Communicating accurate information and minimising the spread of rumours and conspiracy theories is vital to supporting the public during a time of crisis. News media outlets and social media platforms should play complementary roles in this process: news media must try to ensure that correct information is disseminated, and social media platforms should be more vigilant in preventing bots and propagandists from flooding online platforms with misinformation.
The role of independent, nuanced and responsible journalism has never been more important -- and yet there's a growing distrust of mainstream media's reporting on terror. This stems from Trumpian rhetoric and accusations of fake news, as well as from public perceptions of media bias when reporting on attacks.
For example, there's a perception that the 'terrorist' label is reserved for Muslims, while white Caucasian criminals are reported to be suffering from mental health issues or called murderers. The fatal attack on British Labour MP Jo Cox wasn't reported as an act of terrorism, but as a 'murder'. The perpetrator of the Las Vegas shooting in October 2017 that killed at least 58 people was not labelled a terrorist. In contrast, the Westminster Bridge attack in March 2017, perpetrated by an equally disturbed criminal with tenuous links to Islamic State was clearly treated as a 'terrorist' attack and was 'squeezed for every conceivable ounce of sensation and emotion' by the media. Research has highlighted that terror attacks carried out by Muslims (in Western countries) receive more than five times as much media coverage as attacks carried out by non-Muslims, which has further damaged trust in media reporting on terror.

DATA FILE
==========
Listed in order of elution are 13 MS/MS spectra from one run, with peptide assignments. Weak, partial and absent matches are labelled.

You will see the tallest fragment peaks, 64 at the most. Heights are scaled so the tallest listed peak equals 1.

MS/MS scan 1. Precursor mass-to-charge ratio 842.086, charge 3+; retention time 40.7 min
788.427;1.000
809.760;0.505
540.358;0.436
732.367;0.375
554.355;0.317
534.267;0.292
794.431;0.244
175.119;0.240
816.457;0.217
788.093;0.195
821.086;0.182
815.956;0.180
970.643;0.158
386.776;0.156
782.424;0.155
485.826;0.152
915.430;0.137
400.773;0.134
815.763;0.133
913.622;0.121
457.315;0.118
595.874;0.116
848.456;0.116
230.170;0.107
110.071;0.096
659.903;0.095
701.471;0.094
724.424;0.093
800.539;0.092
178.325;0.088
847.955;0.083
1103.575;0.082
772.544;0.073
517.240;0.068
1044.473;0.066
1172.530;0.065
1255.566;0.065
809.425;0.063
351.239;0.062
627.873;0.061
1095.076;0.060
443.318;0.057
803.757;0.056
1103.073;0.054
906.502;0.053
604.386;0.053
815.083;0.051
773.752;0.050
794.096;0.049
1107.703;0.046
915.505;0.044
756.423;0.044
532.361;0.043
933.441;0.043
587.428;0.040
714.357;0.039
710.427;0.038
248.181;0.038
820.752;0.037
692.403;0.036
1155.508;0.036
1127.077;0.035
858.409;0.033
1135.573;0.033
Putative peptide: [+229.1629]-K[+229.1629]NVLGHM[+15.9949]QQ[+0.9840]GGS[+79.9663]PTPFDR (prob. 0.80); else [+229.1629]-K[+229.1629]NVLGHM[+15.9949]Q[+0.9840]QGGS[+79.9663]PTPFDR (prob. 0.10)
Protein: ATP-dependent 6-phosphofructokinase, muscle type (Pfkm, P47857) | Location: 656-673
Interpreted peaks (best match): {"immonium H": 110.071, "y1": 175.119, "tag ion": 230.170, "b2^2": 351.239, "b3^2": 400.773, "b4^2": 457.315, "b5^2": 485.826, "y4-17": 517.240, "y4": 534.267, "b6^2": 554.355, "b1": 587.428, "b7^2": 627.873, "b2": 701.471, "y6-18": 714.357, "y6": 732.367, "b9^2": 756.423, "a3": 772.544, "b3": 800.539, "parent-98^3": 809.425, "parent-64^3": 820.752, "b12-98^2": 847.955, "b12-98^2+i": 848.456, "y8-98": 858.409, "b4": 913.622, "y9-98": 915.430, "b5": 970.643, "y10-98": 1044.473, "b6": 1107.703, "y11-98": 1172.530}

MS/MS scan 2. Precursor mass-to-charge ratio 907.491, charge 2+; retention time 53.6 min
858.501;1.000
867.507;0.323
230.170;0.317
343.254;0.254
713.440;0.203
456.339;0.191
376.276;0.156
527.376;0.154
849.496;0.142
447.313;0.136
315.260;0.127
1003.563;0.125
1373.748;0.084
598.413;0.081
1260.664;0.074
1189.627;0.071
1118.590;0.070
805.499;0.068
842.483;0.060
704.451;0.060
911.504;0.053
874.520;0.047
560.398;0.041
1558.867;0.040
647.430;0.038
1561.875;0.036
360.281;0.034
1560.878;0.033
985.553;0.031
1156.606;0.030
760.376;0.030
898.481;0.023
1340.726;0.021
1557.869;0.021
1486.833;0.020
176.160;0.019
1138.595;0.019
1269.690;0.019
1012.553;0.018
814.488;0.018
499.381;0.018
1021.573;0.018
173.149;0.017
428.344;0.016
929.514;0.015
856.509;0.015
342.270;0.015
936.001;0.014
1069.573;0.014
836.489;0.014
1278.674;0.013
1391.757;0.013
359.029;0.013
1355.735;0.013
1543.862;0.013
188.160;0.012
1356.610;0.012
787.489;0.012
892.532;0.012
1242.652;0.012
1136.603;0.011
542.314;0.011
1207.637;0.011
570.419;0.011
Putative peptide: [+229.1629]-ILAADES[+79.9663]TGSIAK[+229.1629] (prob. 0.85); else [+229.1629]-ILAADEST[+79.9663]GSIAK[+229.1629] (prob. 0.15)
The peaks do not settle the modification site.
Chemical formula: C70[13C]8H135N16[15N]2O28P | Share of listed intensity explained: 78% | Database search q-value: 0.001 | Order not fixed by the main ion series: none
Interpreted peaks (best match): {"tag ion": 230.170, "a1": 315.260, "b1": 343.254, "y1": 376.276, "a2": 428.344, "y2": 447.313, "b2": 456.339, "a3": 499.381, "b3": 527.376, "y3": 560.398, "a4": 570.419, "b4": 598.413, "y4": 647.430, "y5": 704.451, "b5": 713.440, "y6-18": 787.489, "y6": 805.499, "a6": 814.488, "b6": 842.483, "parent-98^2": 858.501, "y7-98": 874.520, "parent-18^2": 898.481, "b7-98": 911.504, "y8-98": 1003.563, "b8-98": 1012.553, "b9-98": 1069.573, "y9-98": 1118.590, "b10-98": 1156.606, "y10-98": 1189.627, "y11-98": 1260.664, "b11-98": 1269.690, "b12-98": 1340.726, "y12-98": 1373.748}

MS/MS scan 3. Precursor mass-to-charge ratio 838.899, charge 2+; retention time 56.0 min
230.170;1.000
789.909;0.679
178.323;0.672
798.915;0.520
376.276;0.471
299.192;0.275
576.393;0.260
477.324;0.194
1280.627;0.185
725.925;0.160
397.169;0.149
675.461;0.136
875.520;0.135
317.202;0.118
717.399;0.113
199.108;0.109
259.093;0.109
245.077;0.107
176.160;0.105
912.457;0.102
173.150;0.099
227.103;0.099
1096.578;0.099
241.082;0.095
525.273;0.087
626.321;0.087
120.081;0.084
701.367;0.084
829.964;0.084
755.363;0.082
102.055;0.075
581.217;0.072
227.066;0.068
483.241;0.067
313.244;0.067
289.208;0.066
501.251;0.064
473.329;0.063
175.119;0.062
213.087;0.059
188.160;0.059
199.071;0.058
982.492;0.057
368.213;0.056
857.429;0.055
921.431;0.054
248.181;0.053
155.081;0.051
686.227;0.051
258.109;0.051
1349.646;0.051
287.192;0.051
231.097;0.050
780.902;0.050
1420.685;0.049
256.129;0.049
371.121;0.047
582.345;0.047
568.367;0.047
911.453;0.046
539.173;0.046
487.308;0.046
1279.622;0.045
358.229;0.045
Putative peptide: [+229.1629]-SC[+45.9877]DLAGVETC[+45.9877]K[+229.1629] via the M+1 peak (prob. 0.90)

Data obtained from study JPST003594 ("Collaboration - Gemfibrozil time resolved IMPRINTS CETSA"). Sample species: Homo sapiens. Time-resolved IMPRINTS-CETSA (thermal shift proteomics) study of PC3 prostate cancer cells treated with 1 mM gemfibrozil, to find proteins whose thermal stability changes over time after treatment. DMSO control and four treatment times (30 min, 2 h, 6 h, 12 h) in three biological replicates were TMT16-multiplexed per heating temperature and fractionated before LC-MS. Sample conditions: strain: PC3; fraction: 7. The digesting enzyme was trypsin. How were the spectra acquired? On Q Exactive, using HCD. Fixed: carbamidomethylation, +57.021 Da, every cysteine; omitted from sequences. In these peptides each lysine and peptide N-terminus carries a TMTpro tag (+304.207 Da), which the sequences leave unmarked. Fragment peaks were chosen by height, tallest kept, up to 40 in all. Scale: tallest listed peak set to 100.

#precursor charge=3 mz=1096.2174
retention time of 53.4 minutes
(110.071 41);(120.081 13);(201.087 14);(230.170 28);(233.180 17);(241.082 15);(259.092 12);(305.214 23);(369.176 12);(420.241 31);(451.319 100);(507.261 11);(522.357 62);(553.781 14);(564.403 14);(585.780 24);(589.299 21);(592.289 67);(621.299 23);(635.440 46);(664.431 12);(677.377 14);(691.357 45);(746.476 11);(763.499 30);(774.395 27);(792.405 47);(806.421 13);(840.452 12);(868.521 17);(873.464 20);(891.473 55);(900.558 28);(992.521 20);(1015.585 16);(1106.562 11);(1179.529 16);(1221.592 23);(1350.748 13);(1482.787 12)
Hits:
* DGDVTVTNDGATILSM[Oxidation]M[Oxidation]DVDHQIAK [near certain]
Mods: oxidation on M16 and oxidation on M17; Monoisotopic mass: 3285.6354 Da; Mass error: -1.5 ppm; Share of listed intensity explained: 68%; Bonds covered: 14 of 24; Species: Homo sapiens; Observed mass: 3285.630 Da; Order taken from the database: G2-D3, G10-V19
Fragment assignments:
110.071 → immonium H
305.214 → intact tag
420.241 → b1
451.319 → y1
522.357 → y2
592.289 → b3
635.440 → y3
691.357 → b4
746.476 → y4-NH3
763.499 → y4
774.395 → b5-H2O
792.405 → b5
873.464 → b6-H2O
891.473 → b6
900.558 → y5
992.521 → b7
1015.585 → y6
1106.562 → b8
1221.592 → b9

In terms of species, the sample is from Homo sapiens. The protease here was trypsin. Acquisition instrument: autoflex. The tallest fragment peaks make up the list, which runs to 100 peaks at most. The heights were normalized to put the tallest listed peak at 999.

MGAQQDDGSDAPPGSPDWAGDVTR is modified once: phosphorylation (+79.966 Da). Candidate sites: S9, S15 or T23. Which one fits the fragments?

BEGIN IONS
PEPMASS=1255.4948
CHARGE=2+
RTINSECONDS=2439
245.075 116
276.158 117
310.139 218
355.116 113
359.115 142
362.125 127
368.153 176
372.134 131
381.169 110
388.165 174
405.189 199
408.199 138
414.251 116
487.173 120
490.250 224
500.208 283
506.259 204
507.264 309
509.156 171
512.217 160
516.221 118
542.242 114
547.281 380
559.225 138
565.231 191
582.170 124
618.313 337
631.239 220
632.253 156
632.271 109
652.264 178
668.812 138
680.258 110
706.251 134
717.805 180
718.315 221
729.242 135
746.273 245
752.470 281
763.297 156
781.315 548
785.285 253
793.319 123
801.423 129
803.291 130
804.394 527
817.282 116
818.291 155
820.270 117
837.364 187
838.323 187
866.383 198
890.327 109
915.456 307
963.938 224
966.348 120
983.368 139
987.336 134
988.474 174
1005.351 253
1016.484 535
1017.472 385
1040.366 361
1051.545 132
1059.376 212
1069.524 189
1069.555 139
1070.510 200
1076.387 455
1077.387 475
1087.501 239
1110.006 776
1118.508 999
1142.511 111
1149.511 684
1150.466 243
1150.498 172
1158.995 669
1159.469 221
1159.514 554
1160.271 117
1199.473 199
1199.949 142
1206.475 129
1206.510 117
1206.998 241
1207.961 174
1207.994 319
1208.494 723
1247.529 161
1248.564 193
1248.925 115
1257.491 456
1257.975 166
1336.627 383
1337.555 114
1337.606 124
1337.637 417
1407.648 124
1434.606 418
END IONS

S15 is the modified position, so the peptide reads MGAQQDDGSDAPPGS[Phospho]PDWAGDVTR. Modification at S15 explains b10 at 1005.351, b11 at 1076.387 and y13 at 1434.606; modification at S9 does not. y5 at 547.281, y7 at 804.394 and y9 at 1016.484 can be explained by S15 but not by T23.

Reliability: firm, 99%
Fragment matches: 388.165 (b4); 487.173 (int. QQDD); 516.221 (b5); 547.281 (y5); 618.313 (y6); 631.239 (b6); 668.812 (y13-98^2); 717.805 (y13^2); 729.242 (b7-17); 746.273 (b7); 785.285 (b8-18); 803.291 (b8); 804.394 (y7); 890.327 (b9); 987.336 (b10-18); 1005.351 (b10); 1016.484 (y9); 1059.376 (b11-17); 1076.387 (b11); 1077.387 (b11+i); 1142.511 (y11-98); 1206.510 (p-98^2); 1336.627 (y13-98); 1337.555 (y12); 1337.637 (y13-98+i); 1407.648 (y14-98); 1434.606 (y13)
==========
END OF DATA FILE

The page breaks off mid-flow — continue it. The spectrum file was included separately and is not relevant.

Media outlets should remain grounded in facts in the aftermath of an attack, rather than speculating about the perpetrator and their potential terrorist links. A disproportionate response to terror only cultivates further chaos and fear.
Violent extremists across the spectrum have capitalised on the spread of misinformation that creates knowledge vacuums and pushes myths and rumours into mainstream society. Media outlets have a responsibility to dispel such myths and rumours, to minimise harm -- both physical and rhetorical -- when reporting on terror.
In this age of social media, the spread of misinformation, or 'fake news', has made the job of journalists much harder. There are examples of sincere efforts to maintain journalistic integrity, but there are many challenges to overcome, especially related to UGC on social media.
So what is the solution? Calling for greater government control or a 'content watchdog' to police online platforms isn't necessarily the right approach. It echoes precisely the 'Orwellian' sentiments that Silicon Valley tech companies are pushing back against. Rather, as a first step, it should be in their own interest for online platforms to work with news media outlets to develop appropriate ethical, editorial and practical guidelines, and then to regularly adapt and revise those guidelines.
Article: Courtesy The Strategist.
Sofia Patel is an analyst at ASPI. Image courtesy of Pixabay user pixel2013.
Tags: terrorism, social media, traditional media, accelerated news cycle, fake news